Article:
Accra: How many developing countries are fighting macroeconomic imbalances yet western investors still tip them over their peers as one of the few best places to invest in?
Surely not Nigeria, where years of insurgence by the terrorist group, Boko Haram, has conspired with an ailing energy sector to take the shine out of Africa's most populous country. The same applies to Kenya and Libya. Both countries are fighting to repair their images after political and social upheavals as well as insurgencies have dented their respective images to the outside world, especially to the investor community.
Ghana's economy is, however, a typical definition of that puzzle; where rising national debt stock, a weak currency and an ailing energy sector have slowed but failed to dampen investor appetite for the economy.
There, western investors seeking alternative options to tired markets have found solace in the country's peaceful and stable socio-political and economic environment, where they either invest in its burgeoning petrochemical industry, the booming real estate sector or the agriculture and agro-processing sector, which have long been neglected but are now becoming the taste of investors.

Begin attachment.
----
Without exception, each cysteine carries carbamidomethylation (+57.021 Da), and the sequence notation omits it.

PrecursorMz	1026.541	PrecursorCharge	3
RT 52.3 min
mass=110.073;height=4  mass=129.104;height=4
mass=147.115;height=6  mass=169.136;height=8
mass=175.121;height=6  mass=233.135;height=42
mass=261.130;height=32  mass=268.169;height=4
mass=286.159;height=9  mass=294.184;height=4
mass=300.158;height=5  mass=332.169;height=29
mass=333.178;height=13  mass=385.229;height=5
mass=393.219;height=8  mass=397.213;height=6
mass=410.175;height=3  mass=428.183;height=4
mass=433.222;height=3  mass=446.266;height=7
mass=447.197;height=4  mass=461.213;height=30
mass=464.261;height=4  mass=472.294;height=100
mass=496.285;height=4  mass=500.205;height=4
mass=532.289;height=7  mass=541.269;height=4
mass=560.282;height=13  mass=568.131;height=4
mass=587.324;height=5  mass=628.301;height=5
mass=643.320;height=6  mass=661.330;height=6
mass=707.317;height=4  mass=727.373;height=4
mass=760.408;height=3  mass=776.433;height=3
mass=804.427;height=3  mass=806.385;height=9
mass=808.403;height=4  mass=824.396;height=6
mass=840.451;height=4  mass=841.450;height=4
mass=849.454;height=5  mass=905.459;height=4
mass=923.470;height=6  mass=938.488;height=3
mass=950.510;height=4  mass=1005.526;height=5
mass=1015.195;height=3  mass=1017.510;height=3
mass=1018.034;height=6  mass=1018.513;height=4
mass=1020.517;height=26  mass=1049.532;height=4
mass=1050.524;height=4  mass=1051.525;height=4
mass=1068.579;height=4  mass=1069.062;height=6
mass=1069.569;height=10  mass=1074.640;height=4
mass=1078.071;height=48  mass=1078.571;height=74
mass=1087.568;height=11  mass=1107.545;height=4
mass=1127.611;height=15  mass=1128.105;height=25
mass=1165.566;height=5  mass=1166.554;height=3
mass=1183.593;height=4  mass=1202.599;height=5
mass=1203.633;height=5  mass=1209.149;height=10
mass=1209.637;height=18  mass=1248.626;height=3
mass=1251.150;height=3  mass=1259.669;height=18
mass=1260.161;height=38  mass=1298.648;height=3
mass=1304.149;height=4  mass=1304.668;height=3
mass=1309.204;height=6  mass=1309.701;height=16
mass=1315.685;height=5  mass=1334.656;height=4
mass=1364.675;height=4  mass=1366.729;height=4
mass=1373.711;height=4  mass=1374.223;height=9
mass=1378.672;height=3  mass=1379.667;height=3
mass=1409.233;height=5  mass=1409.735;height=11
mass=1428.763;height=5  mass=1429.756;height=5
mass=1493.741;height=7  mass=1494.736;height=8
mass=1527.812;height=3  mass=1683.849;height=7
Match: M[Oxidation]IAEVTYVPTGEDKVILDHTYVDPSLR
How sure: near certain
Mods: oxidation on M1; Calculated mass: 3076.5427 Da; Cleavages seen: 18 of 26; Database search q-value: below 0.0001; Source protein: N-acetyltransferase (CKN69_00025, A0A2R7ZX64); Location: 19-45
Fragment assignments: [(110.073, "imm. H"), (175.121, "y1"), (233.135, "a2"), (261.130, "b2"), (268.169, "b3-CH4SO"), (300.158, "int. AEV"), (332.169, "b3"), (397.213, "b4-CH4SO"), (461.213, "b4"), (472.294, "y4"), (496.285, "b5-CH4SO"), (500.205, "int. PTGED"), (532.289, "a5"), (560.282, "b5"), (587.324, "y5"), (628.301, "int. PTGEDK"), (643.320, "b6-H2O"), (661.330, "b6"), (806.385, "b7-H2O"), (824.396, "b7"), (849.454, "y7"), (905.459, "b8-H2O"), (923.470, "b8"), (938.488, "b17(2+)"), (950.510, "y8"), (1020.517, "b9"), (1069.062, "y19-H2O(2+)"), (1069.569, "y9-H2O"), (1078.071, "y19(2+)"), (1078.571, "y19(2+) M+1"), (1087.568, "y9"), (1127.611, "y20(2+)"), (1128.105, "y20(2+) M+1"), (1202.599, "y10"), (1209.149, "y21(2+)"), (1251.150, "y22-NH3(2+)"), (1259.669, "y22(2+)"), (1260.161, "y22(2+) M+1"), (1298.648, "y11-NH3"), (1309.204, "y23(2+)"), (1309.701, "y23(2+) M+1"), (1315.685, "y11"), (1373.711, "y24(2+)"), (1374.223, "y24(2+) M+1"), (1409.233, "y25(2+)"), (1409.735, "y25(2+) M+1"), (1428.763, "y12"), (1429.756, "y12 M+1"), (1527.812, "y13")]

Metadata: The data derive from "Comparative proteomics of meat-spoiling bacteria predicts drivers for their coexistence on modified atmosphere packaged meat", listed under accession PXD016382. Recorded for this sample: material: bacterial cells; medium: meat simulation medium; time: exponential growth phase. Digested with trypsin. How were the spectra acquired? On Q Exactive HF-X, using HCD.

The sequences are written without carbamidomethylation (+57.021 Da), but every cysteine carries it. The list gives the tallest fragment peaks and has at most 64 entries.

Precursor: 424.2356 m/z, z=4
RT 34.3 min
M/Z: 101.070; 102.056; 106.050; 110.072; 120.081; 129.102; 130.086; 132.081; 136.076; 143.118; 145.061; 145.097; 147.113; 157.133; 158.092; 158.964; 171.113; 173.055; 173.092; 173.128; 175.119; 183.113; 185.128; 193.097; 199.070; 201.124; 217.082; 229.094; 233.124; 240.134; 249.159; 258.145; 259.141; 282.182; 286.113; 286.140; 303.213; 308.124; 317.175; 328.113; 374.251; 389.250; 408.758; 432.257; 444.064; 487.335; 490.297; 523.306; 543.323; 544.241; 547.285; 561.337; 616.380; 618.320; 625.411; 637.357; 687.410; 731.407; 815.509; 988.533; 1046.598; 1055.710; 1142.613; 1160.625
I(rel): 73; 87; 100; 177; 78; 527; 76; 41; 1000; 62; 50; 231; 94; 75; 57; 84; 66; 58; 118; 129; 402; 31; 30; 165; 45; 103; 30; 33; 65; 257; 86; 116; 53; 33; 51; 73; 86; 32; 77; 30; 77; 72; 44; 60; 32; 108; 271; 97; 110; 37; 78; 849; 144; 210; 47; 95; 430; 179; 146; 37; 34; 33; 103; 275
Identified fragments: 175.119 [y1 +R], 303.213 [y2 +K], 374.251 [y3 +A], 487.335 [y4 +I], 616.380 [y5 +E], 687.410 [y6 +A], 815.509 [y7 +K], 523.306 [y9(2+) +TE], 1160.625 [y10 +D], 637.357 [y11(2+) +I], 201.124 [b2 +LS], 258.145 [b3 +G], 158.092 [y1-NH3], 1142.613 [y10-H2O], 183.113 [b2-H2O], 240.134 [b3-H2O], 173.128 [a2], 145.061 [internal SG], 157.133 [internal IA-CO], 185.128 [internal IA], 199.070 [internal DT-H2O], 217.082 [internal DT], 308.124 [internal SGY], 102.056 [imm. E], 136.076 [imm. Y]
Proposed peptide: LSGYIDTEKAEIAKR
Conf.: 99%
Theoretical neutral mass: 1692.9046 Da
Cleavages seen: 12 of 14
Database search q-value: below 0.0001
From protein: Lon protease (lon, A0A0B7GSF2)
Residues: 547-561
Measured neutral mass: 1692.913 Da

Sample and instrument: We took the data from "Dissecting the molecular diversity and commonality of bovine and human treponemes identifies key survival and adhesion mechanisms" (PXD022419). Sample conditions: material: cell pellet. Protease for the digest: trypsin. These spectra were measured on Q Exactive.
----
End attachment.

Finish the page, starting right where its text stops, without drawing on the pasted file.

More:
Ghana was among the top ten favourable destinations for foreign direct investments in 2014 in Africa and the Middle East.
In a report released in July, this year, FDI Intelligence, a unit of the Financial Times, found that Ghana was among the top ten favourable destinations for foreign direct investments in 2014 in Africa and the Middle East. FDIs inflows into the country's economy totalled US$4 billion in 2014, according to the report, making Ghana the eighth top receiver of investments among its peers in the continent and the Middle East. The US$4 billion worth of FDIs in 2014 represent a modest improvement from the US$3.9 recorded in 2013 but came on the back of a general slowdown in FDI inflows, resulting mainly from dampened sentiments in the global economy.
The Ghana advantage
Despite catching some fever from internal macroeconomic imbalances and the general global economic downturn, Ghana's economy has, for the past five years, remained a shining spot to businesses. And the reasons are not far-fetched. It lies in what most analysts call the 'Ghana advantage' - its annual growth rate, location, population size and demography and socio-political stability. In broad terms, not many businesses can muster the courage and skill to grow above the general growth rates of their mother economies. Those that do find it difficult sustaining that growth in the long term.
Also, because the growth of the economy has a positive correlation on the growth of businesses in it, every expanding economy surely offers immerse opportunities to the businesses it hosts. Needless to say the reverse holds true though. This is where one of Ghana’s investment strengths lies. Home to over 26 million people, majority of whom are below 45 years, Ghana's economy has, over the past five years, recorded tremendous annual growth rates that makes it the envy of most peers in the region.